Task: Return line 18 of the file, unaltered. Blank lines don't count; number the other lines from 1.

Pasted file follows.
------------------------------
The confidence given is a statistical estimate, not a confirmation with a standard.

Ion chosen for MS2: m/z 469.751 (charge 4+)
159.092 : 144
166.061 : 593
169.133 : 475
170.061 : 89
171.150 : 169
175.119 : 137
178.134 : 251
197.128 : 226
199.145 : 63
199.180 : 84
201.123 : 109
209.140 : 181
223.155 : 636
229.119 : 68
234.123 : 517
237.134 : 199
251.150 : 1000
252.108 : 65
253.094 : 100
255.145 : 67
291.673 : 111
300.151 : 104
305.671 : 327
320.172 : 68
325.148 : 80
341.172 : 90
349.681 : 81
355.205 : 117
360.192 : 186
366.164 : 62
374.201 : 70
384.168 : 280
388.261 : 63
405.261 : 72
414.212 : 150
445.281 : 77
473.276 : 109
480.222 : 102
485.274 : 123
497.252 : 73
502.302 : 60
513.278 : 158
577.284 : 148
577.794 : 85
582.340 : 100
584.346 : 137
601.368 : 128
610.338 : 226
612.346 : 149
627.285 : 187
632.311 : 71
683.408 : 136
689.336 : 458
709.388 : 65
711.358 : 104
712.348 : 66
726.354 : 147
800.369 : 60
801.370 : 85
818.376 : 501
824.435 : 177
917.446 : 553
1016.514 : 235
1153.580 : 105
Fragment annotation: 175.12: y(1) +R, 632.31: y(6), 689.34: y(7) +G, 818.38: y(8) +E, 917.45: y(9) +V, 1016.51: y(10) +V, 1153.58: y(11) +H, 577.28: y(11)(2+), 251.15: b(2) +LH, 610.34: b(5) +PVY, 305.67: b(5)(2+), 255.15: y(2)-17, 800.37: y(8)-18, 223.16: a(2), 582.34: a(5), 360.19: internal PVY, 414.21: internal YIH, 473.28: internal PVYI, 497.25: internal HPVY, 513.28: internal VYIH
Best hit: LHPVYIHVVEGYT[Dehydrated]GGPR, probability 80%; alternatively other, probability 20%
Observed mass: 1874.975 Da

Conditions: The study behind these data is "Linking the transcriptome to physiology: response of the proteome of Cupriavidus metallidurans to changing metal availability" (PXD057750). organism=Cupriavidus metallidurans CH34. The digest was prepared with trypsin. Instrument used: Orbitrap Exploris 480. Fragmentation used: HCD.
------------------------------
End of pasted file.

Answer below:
237.134 : 199